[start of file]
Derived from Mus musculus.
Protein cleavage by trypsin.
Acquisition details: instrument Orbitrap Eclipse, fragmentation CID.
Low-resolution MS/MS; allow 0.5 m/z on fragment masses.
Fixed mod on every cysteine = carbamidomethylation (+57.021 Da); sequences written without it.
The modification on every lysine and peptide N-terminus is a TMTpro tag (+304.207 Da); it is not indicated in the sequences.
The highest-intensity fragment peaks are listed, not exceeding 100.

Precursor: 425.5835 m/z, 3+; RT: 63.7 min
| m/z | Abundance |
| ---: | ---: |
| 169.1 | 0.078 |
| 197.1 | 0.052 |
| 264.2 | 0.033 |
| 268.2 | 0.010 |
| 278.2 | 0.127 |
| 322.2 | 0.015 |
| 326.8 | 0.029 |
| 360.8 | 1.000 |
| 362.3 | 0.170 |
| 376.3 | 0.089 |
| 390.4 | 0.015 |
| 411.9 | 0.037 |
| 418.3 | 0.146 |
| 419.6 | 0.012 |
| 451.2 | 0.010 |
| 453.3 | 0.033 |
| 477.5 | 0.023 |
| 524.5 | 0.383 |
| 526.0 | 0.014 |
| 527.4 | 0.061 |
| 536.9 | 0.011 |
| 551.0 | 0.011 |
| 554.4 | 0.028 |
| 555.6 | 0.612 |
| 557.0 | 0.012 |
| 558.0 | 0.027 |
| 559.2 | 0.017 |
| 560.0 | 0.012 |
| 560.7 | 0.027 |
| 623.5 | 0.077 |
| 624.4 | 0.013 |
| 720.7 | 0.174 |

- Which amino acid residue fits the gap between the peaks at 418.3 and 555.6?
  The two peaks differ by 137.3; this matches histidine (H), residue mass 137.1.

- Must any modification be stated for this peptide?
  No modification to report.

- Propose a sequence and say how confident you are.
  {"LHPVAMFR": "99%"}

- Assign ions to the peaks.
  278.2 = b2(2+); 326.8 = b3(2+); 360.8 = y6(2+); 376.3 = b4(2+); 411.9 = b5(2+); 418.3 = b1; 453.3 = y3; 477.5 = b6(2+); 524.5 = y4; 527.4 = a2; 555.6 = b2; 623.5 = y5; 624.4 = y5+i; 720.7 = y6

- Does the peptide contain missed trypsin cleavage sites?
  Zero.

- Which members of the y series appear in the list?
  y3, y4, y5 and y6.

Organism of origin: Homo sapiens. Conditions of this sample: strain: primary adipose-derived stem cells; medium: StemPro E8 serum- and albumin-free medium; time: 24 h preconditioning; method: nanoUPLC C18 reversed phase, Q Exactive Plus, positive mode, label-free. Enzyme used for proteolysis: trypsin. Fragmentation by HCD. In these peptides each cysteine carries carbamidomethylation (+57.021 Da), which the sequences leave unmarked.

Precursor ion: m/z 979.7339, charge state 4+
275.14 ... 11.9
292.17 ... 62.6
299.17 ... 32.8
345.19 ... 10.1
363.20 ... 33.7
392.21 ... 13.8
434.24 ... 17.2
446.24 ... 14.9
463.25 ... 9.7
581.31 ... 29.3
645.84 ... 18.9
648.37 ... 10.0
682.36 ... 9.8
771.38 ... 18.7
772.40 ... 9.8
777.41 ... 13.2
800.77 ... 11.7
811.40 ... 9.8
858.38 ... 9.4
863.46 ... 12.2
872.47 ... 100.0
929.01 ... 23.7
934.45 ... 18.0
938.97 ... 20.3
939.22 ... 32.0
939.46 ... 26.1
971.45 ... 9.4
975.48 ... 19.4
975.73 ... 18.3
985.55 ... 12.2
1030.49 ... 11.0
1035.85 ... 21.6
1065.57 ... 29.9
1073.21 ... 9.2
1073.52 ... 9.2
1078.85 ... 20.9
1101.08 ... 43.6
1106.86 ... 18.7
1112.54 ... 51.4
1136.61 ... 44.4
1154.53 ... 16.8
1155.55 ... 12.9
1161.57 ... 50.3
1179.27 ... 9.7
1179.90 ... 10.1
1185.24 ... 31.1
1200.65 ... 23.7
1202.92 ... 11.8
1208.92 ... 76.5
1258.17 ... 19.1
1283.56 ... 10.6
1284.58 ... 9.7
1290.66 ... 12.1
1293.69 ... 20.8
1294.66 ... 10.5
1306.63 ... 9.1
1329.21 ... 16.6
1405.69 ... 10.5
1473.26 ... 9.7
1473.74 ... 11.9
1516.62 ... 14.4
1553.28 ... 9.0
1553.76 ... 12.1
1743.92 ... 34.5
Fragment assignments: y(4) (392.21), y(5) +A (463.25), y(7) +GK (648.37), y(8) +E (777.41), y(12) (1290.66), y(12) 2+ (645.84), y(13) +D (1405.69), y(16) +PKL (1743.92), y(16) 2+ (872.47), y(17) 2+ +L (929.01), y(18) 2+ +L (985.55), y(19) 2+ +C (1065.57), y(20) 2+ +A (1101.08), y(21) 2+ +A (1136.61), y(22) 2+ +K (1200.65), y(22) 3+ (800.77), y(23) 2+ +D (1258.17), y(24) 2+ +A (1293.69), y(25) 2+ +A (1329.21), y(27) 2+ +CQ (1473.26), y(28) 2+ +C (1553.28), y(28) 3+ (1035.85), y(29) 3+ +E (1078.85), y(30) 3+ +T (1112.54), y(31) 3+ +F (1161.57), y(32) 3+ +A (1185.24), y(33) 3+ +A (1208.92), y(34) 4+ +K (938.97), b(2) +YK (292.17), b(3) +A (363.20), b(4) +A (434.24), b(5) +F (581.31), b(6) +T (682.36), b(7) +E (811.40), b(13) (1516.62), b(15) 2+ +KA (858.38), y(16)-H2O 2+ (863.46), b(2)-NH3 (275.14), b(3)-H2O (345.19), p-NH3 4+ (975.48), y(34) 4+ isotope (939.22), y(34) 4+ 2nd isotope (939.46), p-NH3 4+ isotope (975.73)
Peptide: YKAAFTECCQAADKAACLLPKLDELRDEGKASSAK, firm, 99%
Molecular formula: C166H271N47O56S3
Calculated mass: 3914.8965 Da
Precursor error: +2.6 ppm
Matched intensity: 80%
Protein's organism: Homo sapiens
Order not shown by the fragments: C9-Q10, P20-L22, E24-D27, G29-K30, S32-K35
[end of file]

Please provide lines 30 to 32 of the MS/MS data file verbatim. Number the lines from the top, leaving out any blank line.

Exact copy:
| 527.4 | 0.061 |
| 536.9 | 0.011 |
| 551.0 | 0.011 |